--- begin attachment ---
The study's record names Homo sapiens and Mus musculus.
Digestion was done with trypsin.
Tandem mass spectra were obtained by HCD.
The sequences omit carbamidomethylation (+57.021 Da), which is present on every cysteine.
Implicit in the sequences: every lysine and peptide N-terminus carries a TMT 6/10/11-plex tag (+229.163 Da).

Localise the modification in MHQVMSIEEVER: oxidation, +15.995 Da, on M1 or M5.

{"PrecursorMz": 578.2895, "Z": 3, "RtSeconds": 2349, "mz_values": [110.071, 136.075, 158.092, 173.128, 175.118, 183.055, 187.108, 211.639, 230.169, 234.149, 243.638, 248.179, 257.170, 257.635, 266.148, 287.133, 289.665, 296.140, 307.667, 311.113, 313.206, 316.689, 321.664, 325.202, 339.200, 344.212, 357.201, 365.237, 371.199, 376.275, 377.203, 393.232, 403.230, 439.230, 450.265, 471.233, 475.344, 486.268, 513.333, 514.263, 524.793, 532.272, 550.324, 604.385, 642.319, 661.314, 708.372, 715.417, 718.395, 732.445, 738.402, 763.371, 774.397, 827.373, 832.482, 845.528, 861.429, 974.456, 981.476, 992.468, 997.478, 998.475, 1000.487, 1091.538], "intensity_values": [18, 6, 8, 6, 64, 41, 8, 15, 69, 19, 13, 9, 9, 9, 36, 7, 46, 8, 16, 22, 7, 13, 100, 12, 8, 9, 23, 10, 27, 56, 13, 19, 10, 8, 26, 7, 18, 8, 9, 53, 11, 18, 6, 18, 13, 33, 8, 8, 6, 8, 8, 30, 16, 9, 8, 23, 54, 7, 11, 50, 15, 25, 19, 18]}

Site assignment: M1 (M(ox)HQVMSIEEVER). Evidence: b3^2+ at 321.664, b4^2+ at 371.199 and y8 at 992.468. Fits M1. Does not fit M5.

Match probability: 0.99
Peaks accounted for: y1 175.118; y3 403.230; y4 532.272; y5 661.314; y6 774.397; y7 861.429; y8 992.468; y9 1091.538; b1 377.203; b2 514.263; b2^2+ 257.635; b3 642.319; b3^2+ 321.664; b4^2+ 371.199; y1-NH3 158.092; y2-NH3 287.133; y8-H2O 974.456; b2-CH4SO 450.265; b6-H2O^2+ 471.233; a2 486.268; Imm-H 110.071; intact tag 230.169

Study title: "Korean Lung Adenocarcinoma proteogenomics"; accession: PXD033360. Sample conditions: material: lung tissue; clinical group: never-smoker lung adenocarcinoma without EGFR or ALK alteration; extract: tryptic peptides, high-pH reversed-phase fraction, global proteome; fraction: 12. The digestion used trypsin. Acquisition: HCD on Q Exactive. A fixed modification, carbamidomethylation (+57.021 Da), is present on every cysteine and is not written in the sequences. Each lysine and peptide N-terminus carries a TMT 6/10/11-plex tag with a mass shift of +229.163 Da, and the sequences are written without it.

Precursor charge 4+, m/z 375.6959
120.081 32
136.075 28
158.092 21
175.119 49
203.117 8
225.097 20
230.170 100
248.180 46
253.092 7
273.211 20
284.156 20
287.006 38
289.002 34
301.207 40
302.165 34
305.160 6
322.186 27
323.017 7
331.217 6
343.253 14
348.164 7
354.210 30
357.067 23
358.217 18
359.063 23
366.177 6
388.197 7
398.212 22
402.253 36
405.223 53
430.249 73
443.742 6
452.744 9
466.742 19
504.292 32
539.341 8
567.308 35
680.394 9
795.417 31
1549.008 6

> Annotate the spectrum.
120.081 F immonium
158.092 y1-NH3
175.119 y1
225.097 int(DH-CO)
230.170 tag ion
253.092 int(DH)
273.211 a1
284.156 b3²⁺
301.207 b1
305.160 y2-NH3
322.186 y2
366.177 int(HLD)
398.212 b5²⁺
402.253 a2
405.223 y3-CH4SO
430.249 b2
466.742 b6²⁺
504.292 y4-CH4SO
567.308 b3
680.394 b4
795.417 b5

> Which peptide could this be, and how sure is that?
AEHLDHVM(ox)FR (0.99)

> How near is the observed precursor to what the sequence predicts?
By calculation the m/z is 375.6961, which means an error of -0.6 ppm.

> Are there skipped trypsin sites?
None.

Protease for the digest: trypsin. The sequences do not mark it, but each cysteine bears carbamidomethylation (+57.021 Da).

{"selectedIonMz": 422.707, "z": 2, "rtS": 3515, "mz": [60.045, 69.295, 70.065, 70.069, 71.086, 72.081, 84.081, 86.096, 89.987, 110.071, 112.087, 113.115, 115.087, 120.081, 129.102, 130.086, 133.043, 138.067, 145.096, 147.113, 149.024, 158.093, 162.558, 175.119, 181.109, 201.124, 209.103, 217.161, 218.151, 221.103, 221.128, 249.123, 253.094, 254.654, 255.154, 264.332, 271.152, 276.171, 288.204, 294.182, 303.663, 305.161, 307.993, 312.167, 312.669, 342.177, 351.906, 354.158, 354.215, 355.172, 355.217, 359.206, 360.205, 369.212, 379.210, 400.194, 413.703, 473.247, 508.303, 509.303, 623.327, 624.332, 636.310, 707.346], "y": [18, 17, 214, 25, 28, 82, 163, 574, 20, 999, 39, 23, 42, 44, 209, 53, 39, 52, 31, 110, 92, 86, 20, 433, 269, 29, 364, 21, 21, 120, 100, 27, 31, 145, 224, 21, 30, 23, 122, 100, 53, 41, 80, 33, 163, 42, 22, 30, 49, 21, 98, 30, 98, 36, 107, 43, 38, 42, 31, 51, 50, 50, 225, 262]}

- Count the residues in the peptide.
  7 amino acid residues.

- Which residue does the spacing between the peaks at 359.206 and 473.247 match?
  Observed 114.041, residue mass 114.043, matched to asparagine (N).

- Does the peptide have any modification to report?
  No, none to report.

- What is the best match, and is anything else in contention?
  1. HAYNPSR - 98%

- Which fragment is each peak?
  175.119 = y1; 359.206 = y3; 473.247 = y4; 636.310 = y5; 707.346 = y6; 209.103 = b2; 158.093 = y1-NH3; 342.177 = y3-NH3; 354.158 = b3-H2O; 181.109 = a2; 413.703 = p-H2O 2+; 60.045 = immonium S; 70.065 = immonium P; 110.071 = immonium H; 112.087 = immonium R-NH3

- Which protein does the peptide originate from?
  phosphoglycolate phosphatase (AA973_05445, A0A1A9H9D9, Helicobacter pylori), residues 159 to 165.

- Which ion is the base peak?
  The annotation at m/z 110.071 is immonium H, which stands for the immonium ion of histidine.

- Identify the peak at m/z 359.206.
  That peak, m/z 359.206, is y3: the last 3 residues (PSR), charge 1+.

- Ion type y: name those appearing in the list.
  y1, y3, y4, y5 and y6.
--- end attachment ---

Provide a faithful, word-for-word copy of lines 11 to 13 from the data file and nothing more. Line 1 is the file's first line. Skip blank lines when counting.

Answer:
Study title: "Korean Lung Adenocarcinoma proteogenomics"; accession: PXD033360. Sample conditions: material: lung tissue; clinical group: never-smoker lung adenocarcinoma without EGFR or ALK alteration; extract: tryptic peptides, high-pH reversed-phase fraction, global proteome; fraction: 12. The digestion used trypsin. Acquisition: HCD on Q Exactive. A fixed modification, carbamidomethylation (+57.021 Da), is present on every cysteine and is not written in the sequences. Each lysine and peptide N-terminus carries a TMT 6/10/11-plex tag with a mass shift of +229.163 Da, and the sequences are written without it.

Precursor charge 4+, m/z 375.6959
120.081 32